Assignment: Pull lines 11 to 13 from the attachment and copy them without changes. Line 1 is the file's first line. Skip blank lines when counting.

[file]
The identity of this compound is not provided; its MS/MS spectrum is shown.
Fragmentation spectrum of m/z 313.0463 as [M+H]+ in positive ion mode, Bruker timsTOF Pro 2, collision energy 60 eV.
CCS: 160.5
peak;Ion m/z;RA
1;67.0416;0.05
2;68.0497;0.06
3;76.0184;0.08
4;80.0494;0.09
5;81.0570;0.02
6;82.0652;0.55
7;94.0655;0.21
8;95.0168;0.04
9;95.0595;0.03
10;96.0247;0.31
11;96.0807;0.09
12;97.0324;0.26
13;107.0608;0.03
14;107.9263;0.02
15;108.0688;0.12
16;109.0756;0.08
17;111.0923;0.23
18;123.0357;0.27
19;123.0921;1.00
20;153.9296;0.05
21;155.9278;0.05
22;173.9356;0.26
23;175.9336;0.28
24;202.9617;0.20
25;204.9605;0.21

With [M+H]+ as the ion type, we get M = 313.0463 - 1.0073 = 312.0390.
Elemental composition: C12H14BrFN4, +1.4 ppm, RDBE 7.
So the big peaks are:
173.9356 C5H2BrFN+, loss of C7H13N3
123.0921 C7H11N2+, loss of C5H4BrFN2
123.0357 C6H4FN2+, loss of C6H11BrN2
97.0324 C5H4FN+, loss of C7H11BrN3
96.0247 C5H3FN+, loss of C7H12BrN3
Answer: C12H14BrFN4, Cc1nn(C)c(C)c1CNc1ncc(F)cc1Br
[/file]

7;94.0655;0.21
8;95.0168;0.04
9;95.0595;0.03